• iamezza - Wednesday, December 1, 2010 - link

    I think the main reason we don't see more high-quality, high-efficiency PSUs that are lower power is because it's much harder to make a low power PSU that is very efficient at lower loads.

    And it's kind of ironic because the 80 plus standard is there to try and encourage efficiency but the standard mandates that the PSU has to be very efficient at 20% load. For a 750W this is a quite reasonable 150W load, but for a 400W PSU this is a very low 80W load. It's ironic because if we could actually buy lower power PSUs they would actually be more efficient for most PC's because most PC's don't need more than 250W-300W max.
  • PeterSF - Wednesday, December 1, 2010 - link

    I was looking at Newegg's deals on PSU's last Friday, and saw the X750 with the previously mentioned $20 discount at $169.99, but they also had a promo code for an extra $50 off (no longer valid).
    The Corsair in this review is based on its successor, the X760, as stated.

    Researching, it seemed like many people thought the X750 was the best 750W PSU out there. Granted it's about to be succeeded by the X760, but for $120 with promo it was a steal, and I was surprised it didn't sell out at that price.
    UPS just delivered it and I'll be opening the box next.

    Like this reviewer, and another said, 750W should be adequate for even crossfire or SLI rigs, although I wouldn't try to drive 2 GTX 580's with it.
    I have 3 Seasonics now, including a 330W and my main rig's modular 500W; neither have ever let me down. Also a Silverstone silent 300W I bought a while ago, which I may use again in an HTPC.

    Apparently the X750 is silent before reaching a certain power draw, as the Sanyo Denki PWM fan doesn't even spin at low loads. Some people think it is defective for this reason, and one even RMA'd it before realizing his mistake.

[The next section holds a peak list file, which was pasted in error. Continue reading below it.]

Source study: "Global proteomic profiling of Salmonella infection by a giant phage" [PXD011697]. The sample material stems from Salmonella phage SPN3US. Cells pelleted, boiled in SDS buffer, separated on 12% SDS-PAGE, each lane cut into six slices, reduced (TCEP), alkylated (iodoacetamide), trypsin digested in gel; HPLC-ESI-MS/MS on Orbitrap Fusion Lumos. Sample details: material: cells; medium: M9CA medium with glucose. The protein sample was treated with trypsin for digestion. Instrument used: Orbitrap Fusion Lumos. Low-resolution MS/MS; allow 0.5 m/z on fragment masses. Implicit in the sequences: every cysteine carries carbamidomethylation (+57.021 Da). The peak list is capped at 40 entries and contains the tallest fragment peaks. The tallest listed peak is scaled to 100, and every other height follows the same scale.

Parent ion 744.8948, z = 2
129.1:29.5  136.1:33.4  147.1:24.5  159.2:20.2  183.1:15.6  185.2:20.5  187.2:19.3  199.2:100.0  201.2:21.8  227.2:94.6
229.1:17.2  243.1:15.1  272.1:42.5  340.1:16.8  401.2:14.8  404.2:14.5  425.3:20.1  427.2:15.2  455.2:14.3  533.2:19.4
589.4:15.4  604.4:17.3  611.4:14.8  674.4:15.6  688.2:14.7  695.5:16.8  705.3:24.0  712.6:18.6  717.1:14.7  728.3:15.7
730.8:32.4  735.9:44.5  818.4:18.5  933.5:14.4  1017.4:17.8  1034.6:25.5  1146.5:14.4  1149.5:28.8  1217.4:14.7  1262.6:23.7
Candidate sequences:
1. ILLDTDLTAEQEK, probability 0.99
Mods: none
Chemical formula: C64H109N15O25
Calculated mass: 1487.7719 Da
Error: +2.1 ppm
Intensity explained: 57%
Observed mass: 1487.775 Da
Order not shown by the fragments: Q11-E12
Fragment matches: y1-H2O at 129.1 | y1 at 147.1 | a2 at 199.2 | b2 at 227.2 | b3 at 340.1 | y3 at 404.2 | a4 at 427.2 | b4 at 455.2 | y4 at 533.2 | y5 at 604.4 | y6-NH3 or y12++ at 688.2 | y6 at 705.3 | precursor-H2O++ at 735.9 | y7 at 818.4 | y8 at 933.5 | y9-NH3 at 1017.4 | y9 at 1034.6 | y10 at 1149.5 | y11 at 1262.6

I found a handy tool to calculate your PSU requirements here (not sure if links are allowed as it's my first post) but google PUSengine and you'll find it.
  • ruzveh - Wednesday, December 1, 2010 - link

    To the writer,

    I dont know whether the following test is true or not. Most of the website that has tested This AX Gold series PSU shows efficency reaching 93% in some cases and only in one case the efficency drops to below 90% in their AX850. Now i really dont know whether this is the fault of 750 that it is falling below 850model or ur test is wrong. I request u to Please test the AX850 model to get the clear picture overall.. I recently bought this AX750 bcoz saving elec. is my duty towards nature :)
  • Martin Kaffei - Thursday, December 2, 2010 - link

    I'm not sure which tests you are talking about, but our measurements are correct. The measured value is relative to the test methodology. It depends, if you use a Chroma, SunMoon or PC; 20°C, 25°C or 50°C; ATX loads or more on the +12V rail and so on.

    Even if everyone would use the same chroma with the same temperatures it depends, how many cables there are from the PCB to the testing station. Fox example jonnyguru measured only 89% at 115VAC, while we had more than 90% with the same power grid.

    In addition we didn't show every decimal place. The maximum efficiency is a little bit over 91%, so we are very close to other tests.

Log in

Don't have an account? Sign up now